The Gaza Strip: The Political Economy of De-development: Sara Roy

Paige Brownlow | (Institute for Palestine Studies)

The Gaza Strip: The Political Economy of De-development

Third and Final Edition by Harvard Scholar, Sara Roy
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“The De-development of the Gaza Strip has arguably reached its logical conclusion with the current, increasingly distorted, reconfiguration of economic activity,” says renowned political economist and Harvard scholar, Dr. Sara Roy. The Gaza Strip: The Political Economy of De-development is the final edition of her much anticipated, comprehensive study of the economy of Gaza. For the first-time, Roy examines the past 15-years in Gaza in detail using economic theory and in-depth political analysis to argue that the de-development of Gaza is leading to unviability. Roy defines de-development, a concept she formulated and defined 30-years ago, as “the systematic dismantling of a normal economy and its rational functioning.”

In this latest edition of The Gaza Strip, Roy enriches this meticulously detailed and pioneering political economy text with an in-depth and shocking reflection and analysis on the wars on Gaza. Written in the aftermath of the 2014 Operation Protective Edge (OPE), Roy serves as a scholar, and witness to unprecedented human, physical, and physiological destruction wrought on Gaza.

Bringing her decades of experience in the region, and unrivaled knowledge of Gazan economy and politics, Roy reviews the impact of these most recent wars on Gaza from a multitude of perspectives. Beyond sophisticated data sets, The Gaza Strip chronicles shifting attitudes and the impact of massive long-term displaced people on societal cohesion, as well as the “new and relatively underreported consequence that has emerged from Gaza: “boat people,” Gazans fleeing by boat to Europe.

The new text also provides an impeccably detailed review of the unprecedented devastation of the longtime structurally dysfunctional economy of Gaza, noting that following the Israeli assault of 2014 “Gaza’s economy effectively collapsed with recovery expected to take decades.” Roy highlights the impact of Israeli restriction on imports, noting that it would take more than 53 years to rebuild the 89,000 new homes and new schools destroyed in OPE with the current import restrictions. And at the current rate of 335 truckloads per month allowed to enter Gaza according to Oxfam, it would take 174 years to rebuild Gaza to May 2014 levels.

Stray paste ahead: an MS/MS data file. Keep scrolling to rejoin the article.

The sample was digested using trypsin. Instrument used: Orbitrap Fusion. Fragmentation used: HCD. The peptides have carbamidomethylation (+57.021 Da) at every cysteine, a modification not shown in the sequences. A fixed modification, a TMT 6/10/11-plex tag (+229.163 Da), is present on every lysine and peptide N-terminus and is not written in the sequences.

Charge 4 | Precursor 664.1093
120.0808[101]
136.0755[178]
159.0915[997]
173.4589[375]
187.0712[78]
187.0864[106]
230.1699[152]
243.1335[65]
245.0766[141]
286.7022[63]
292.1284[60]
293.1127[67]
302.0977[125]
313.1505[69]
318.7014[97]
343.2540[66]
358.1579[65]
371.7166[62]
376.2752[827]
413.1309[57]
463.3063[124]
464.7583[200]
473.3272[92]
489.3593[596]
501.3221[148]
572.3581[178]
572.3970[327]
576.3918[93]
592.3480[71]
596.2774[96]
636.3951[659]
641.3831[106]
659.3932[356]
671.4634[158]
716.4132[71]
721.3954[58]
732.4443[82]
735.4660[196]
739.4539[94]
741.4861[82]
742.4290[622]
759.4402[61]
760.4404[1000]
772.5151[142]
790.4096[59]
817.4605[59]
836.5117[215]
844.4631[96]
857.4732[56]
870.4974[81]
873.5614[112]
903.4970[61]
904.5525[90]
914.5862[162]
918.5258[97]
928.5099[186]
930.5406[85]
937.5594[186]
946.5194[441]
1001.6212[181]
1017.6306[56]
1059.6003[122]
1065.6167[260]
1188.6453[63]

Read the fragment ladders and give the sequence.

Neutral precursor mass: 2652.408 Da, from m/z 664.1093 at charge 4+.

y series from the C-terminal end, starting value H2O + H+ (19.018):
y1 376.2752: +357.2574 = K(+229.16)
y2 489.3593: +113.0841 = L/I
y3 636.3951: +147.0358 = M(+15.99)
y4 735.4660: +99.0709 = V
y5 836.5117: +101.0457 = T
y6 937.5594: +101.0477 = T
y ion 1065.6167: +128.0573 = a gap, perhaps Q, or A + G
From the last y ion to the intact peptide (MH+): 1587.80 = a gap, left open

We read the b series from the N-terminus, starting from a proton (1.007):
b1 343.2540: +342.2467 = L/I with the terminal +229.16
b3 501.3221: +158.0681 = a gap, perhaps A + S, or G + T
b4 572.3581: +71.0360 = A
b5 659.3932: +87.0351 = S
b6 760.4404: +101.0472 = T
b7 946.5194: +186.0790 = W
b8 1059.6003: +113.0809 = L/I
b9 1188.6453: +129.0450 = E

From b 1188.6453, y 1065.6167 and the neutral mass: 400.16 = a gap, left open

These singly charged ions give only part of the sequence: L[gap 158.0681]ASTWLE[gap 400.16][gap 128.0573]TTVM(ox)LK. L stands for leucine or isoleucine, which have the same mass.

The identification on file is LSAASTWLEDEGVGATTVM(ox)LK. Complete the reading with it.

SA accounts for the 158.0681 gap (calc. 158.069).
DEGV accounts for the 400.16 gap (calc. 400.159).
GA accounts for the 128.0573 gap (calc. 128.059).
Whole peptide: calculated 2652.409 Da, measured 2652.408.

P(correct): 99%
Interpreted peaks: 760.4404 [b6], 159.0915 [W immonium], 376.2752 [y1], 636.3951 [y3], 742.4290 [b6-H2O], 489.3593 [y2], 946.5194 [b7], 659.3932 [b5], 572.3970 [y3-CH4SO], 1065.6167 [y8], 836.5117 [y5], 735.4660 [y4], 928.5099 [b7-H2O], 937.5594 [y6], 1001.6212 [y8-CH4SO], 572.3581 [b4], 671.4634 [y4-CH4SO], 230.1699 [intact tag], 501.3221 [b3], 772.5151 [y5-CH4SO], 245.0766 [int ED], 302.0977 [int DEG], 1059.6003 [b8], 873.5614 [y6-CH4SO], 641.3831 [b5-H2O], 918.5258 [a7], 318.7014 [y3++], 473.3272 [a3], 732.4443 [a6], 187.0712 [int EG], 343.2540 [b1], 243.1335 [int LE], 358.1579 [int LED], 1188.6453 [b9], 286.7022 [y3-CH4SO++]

In a new section titled, The Reconstruction Plan: Structuring Failure, Roy not only provides descriptions and analysis of detailed reconstruction plans, she also criticizes the international community’s fragmentary response. “The various reconstruction projects planned for Gaza over the years have never been part of a larger political program meant to alleviate Palestinian suffering or improve conditions. Rather, the projects have always been treated as ends in and of themselves,” she writes.

The inextricable link between the economic future of Gaza and the future of the Israel, Israelis, Palestine and the Palestinian people is clear throughout this the final edition of The Gaza Strip: The Political Economy of De-development.

Contact Paige Brownlow at 202-836-8207 or paigeb@palestine-studies.org to obtain a copy of The Gaza Strip: The Political Economy of De-development third edition, or to schedule an interview with the author, Dr. Sara Roy.

About the Author

Sara Roy (Ph.D. Harvard University) is a senior research scholar at Harvard’s Center for Middle Eastern Studies specializing in the Palestinian economy, Palestinian Islamism and the Israeli-Palestinian conflict. Dr. Roy began her research in the Gaza Strip and West Bank in 1985 with a focus on the economic, social and political development of the Gaza Strip and on U.S. foreign assistance to the region. Since then, she has written extensively on the Palestinian economy, particularly in Gaza, and on Gaza’s de-development, a concept she originated. Dr. Roy is the author of many books and publications, including, The Gaza Strip: The Political Economy of De-development (Institute for Palestine Studies, 1995, 2001, 2016) and Hamas and Civil Society in Gaza: Engaging the Islamist Social Sector (Princeton University Press, 2011, 2014)

About the Institute for Palestine Studies

The Institute for Palestine Studies (IPS) is the oldest institute in the world exclusively devoted to documentation, research and publication on Palestinian affairs and the Arab-Israeli conflict. IPS is entirely independent and committed to preserving the collective memory of Palestine and educating the public on the realities of Palestine, Israel and the Arab-Israeli conflict.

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4 Responses

  1. Thank you Juan for the article. I have been waiting for many years for Dr. Roy to complete her study and have at last been rewarded for my patience. I look forward to reading her analysis.

  2. Overall, an excellent analysis.

    Israel has attempted to make Gaza uninhabitable by destroying civilian infrastructure and food supply sources – including the bombing of a biscuit factory – Gaza’s largest private employer at the time – in 2014 during Operation Defensive Edge and killing 31,000 chickens by bulldozing a farm during Operation Cast Lead.

  3. Thank you for this article. I have been waiting patiently for Dr. Roy to publish her last edition of this research. I am most interested in her analysis and conclusions.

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